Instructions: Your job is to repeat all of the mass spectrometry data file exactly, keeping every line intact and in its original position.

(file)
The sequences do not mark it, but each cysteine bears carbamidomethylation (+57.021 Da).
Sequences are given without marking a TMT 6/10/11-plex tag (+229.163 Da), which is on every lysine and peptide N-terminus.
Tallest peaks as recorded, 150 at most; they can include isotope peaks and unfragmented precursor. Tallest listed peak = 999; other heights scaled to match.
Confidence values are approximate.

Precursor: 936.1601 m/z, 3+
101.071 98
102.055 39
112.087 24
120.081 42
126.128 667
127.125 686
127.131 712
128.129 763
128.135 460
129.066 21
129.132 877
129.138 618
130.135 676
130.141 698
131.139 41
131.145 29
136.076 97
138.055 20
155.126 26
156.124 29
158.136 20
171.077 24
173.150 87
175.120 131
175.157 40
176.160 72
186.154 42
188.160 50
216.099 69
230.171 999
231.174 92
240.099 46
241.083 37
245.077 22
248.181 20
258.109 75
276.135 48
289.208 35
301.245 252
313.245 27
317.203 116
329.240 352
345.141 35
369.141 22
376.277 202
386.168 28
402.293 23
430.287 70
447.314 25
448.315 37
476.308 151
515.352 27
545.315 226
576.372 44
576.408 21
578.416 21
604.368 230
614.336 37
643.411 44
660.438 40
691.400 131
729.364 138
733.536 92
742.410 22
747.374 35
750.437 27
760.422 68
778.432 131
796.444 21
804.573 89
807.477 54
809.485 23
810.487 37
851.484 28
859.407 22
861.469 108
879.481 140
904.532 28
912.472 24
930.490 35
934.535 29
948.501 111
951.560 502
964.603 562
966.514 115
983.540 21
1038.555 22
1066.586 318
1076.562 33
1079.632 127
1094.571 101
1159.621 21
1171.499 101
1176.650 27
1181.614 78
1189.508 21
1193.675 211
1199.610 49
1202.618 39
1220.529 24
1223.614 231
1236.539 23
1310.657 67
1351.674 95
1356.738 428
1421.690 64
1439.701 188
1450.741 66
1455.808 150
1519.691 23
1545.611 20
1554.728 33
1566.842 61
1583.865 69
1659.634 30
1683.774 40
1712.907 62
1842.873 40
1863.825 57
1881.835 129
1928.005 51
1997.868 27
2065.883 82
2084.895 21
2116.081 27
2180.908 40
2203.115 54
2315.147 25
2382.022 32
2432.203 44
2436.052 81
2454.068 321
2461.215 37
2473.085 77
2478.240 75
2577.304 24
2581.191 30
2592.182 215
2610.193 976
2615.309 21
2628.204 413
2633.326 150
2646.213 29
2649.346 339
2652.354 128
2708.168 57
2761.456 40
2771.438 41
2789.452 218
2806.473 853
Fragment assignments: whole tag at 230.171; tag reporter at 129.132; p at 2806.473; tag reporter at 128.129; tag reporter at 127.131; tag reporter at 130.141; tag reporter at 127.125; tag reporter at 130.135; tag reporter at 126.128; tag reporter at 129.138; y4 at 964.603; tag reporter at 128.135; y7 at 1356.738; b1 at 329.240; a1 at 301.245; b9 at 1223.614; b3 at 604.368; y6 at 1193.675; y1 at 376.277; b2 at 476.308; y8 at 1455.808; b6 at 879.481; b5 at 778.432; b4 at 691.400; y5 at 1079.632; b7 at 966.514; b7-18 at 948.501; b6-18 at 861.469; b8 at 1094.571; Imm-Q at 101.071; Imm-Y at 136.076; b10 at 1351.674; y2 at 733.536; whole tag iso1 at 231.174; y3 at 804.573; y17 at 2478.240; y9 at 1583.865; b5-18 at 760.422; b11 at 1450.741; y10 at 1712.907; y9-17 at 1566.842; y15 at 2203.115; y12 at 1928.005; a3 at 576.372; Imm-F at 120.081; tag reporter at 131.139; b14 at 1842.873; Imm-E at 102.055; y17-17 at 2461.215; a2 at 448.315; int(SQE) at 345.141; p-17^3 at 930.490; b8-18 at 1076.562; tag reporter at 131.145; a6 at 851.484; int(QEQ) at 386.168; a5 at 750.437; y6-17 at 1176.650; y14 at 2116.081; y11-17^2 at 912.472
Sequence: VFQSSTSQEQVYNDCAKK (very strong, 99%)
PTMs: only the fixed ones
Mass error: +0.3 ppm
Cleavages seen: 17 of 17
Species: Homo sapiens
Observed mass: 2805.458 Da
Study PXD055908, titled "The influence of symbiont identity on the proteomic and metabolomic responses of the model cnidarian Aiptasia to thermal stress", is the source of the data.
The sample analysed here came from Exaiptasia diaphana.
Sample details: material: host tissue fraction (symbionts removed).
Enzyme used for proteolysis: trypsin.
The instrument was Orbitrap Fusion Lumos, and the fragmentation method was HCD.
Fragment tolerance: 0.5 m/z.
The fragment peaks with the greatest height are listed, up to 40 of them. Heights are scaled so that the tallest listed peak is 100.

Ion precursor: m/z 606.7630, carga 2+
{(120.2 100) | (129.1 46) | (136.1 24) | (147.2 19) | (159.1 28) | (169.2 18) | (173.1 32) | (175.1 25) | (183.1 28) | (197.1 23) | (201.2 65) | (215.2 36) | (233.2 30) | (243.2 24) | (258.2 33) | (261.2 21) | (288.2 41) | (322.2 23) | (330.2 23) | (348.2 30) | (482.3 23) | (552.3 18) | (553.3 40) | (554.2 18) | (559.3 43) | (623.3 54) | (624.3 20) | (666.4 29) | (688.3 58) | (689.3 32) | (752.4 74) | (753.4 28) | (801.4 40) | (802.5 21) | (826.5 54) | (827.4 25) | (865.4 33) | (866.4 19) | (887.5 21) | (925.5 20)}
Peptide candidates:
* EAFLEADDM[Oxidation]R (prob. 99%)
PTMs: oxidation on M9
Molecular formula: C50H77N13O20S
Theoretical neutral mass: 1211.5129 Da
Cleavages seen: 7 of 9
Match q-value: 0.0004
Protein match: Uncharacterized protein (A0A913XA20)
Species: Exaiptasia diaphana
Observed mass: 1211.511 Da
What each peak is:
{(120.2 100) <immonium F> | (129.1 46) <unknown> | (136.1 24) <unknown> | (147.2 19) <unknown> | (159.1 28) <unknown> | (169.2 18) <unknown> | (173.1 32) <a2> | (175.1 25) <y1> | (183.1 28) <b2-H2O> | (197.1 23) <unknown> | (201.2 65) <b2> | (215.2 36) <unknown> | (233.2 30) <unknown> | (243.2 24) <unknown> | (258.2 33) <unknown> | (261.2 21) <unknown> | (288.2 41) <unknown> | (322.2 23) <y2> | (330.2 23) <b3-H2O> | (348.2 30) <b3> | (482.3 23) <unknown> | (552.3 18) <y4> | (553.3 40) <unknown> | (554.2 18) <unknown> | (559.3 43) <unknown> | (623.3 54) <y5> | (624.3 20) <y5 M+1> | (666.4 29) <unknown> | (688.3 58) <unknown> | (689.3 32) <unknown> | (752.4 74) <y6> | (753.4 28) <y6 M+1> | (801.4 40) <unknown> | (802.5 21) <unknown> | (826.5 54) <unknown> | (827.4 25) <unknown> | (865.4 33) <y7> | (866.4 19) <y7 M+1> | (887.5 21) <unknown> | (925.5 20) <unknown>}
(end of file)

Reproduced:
The sequences do not mark it, but each cysteine bears carbamidomethylation (+57.021 Da).
Sequences are given without marking a TMT 6/10/11-plex tag (+229.163 Da), which is on every lysine and peptide N-terminus.
Tallest peaks as recorded, 150 at most; they can include isotope peaks and unfragmented precursor. Tallest listed peak = 999; other heights scaled to match.
Confidence values are approximate.

Precursor: 936.1601 m/z, 3+
101.071 98
102.055 39
112.087 24
120.081 42
126.128 667
127.125 686
127.131 712
128.129 763
128.135 460
129.066 21
129.132 877
129.138 618
130.135 676
130.141 698
131.139 41
131.145 29
136.076 97
138.055 20
155.126 26
156.124 29
158.136 20
171.077 24
173.150 87
175.120 131
175.157 40
176.160 72
186.154 42
188.160 50
216.099 69
230.171 999
231.174 92
240.099 46
241.083 37
245.077 22
248.181 20
258.109 75
276.135 48
289.208 35
301.245 252
313.245 27
317.203 116
329.240 352
345.141 35
369.141 22
376.277 202
386.168 28
402.293 23
430.287 70
447.314 25
448.315 37
476.308 151
515.352 27
545.315 226
576.372 44
576.408 21
578.416 21
604.368 230
614.336 37
643.411 44
660.438 40
691.400 131
729.364 138
733.536 92
742.410 22
747.374 35
750.437 27
760.422 68
778.432 131
796.444 21
804.573 89
807.477 54
809.485 23
810.487 37
851.484 28
859.407 22
861.469 108
879.481 140
904.532 28
912.472 24
930.490 35
934.535 29
948.501 111
951.560 502
964.603 562
966.514 115
983.540 21
1038.555 22
1066.586 318
1076.562 33
1079.632 127
1094.571 101
1159.621 21
1171.499 101
1176.650 27
1181.614 78
1189.508 21
1193.675 211
1199.610 49
1202.618 39
1220.529 24
1223.614 231
1236.539 23
1310.657 67
1351.674 95
1356.738 428
1421.690 64
1439.701 188
1450.741 66
1455.808 150
1519.691 23
1545.611 20
1554.728 33
1566.842 61
1583.865 69
1659.634 30
1683.774 40
1712.907 62
1842.873 40
1863.825 57
1881.835 129
1928.005 51
1997.868 27
2065.883 82
2084.895 21
2116.081 27
2180.908 40
2203.115 54
2315.147 25
2382.022 32
2432.203 44
2436.052 81
2454.068 321
2461.215 37
2473.085 77
2478.240 75
2577.304 24
2581.191 30
2592.182 215
2610.193 976
2615.309 21
2628.204 413
2633.326 150
2646.213 29
2649.346 339
2652.354 128
2708.168 57
2761.456 40
2771.438 41
2789.452 218
2806.473 853
Fragment assignments: whole tag at 230.171; tag reporter at 129.132; p at 2806.473; tag reporter at 128.129; tag reporter at 127.131; tag reporter at 130.141; tag reporter at 127.125; tag reporter at 130.135; tag reporter at 126.128; tag reporter at 129.138; y4 at 964.603; tag reporter at 128.135; y7 at 1356.738; b1 at 329.240; a1 at 301.245; b9 at 1223.614; b3 at 604.368; y6 at 1193.675; y1 at 376.277; b2 at 476.308; y8 at 1455.808; b6 at 879.481; b5 at 778.432; b4 at 691.400; y5 at 1079.632; b7 at 966.514; b7-18 at 948.501; b6-18 at 861.469; b8 at 1094.571; Imm-Q at 101.071; Imm-Y at 136.076; b10 at 1351.674; y2 at 733.536; whole tag iso1 at 231.174; y3 at 804.573; y17 at 2478.240; y9 at 1583.865; b5-18 at 760.422; b11 at 1450.741; y10 at 1712.907; y9-17 at 1566.842; y15 at 2203.115; y12 at 1928.005; a3 at 576.372; Imm-F at 120.081; tag reporter at 131.139; b14 at 1842.873; Imm-E at 102.055; y17-17 at 2461.215; a2 at 448.315; int(SQE) at 345.141; p-17^3 at 930.490; b8-18 at 1076.562; tag reporter at 131.145; a6 at 851.484; int(QEQ) at 386.168; a5 at 750.437; y6-17 at 1176.650; y14 at 2116.081; y11-17^2 at 912.472
Sequence: VFQSSTSQEQVYNDCAKK (very strong, 99%)
PTMs: only the fixed ones
Mass error: +0.3 ppm
Cleavages seen: 17 of 17
Species: Homo sapiens
Observed mass: 2805.458 Da
Study PXD055908, titled "The influence of symbiont identity on the proteomic and metabolomic responses of the model cnidarian Aiptasia to thermal stress", is the source of the data.
The sample analysed here came from Exaiptasia diaphana.
Sample details: material: host tissue fraction (symbionts removed).
Enzyme used for proteolysis: trypsin.
The instrument was Orbitrap Fusion Lumos, and the fragmentation method was HCD.
Fragment tolerance: 0.5 m/z.
The fragment peaks with the greatest height are listed, up to 40 of them. Heights are scaled so that the tallest listed peak is 100.

Ion precursor: m/z 606.7630, carga 2+
{(120.2 100) | (129.1 46) | (136.1 24) | (147.2 19) | (159.1 28) | (169.2 18) | (173.1 32) | (175.1 25) | (183.1 28) | (197.1 23) | (201.2 65) | (215.2 36) | (233.2 30) | (243.2 24) | (258.2 33) | (261.2 21) | (288.2 41) | (322.2 23) | (330.2 23) | (348.2 30) | (482.3 23) | (552.3 18) | (553.3 40) | (554.2 18) | (559.3 43) | (623.3 54) | (624.3 20) | (666.4 29) | (688.3 58) | (689.3 32) | (752.4 74) | (753.4 28) | (801.4 40) | (802.5 21) | (826.5 54) | (827.4 25) | (865.4 33) | (866.4 19) | (887.5 21) | (925.5 20)}
Peptide candidates:
* EAFLEADDM[Oxidation]R (prob. 99%)
PTMs: oxidation on M9
Molecular formula: C50H77N13O20S
Theoretical neutral mass: 1211.5129 Da
Cleavages seen: 7 of 9
Match q-value: 0.0004
Protein match: Uncharacterized protein (A0A913XA20)
Species: Exaiptasia diaphana
Observed mass: 1211.511 Da
What each peak is:
{(120.2 100) <immonium F> | (129.1 46) <unknown> | (136.1 24) <unknown> | (147.2 19) <unknown> | (159.1 28) <unknown> | (169.2 18) <unknown> | (173.1 32) <a2> | (175.1 25) <y1> | (183.1 28) <b2-H2O> | (197.1 23) <unknown> | (201.2 65) <b2> | (215.2 36) <unknown> | (233.2 30) <unknown> | (243.2 24) <unknown> | (258.2 33) <unknown> | (261.2 21) <unknown> | (288.2 41) <unknown> | (322.2 23) <y2> | (330.2 23) <b3-H2O> | (348.2 30) <b3> | (482.3 23) <unknown> | (552.3 18) <y4> | (553.3 40) <unknown> | (554.2 18) <unknown> | (559.3 43) <unknown> | (623.3 54) <y5> | (624.3 20) <y5 M+1> | (666.4 29) <unknown> | (688.3 58) <unknown> | (689.3 32) <unknown> | (752.4 74) <y6> | (753.4 28) <y6 M+1> | (801.4 40) <unknown> | (802.5 21) <unknown> | (826.5 54) <unknown> | (827.4 25) <unknown> | (865.4 33) <y7> | (866.4 19) <y7 M+1> | (887.5 21) <unknown> | (925.5 20) <unknown>}